The devastation left by last month's earthquake in Christchurch took Prince William by surprise yesterday.
He toured the central area, which is still closed to all but rescue workers, to see the impact of the magnitude 6.3 quake which struck on 22 February, killing at least 166 people. "The scale of it is unbelievable," the Prince said, looking at the 26-storey Hotel Grand Chancellor, teetering at a dangerous angle after its foundations slumped. "It really does bring it home to you to see a building like that; it's just so sad."
Media and officials outnumbered onlookers as the casually dressed Prince was briefed at the disaster relief headquarters before his tour. The visit was seen as a morale boost for the city of 400,000 people, smashed by two massive quakes in five months.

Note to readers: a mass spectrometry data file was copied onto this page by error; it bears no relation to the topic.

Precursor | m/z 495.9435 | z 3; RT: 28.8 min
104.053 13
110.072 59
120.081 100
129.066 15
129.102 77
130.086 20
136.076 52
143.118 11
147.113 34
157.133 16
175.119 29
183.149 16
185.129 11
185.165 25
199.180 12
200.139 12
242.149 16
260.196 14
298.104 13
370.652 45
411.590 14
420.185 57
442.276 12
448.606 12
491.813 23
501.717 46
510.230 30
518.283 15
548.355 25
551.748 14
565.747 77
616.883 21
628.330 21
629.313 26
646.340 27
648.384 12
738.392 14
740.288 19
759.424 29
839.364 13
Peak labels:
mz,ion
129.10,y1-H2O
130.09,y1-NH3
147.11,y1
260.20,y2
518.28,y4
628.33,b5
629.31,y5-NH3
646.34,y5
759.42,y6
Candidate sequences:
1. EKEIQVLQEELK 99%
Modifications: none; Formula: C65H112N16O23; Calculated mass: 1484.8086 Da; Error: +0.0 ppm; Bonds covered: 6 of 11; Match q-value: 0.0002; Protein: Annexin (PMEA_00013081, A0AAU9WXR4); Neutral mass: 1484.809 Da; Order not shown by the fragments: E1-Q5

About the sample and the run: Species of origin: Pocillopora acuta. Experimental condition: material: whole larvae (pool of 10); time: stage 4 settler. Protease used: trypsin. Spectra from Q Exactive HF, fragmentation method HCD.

"He's our prince, he didn't have to come here but he did and the fact that he did means a great deal to us," said the Mayor, Bob Parker. The Prince had been applauded as he walked through the airport terminal after arriving, with one woman heard calling: "Thank you so much for coming to Christchurch."
The city promotes its English roots from the mid-19th-century immigrants through the names of its streets and river – the Avon – classical stone and masonry architecture and plush gardens.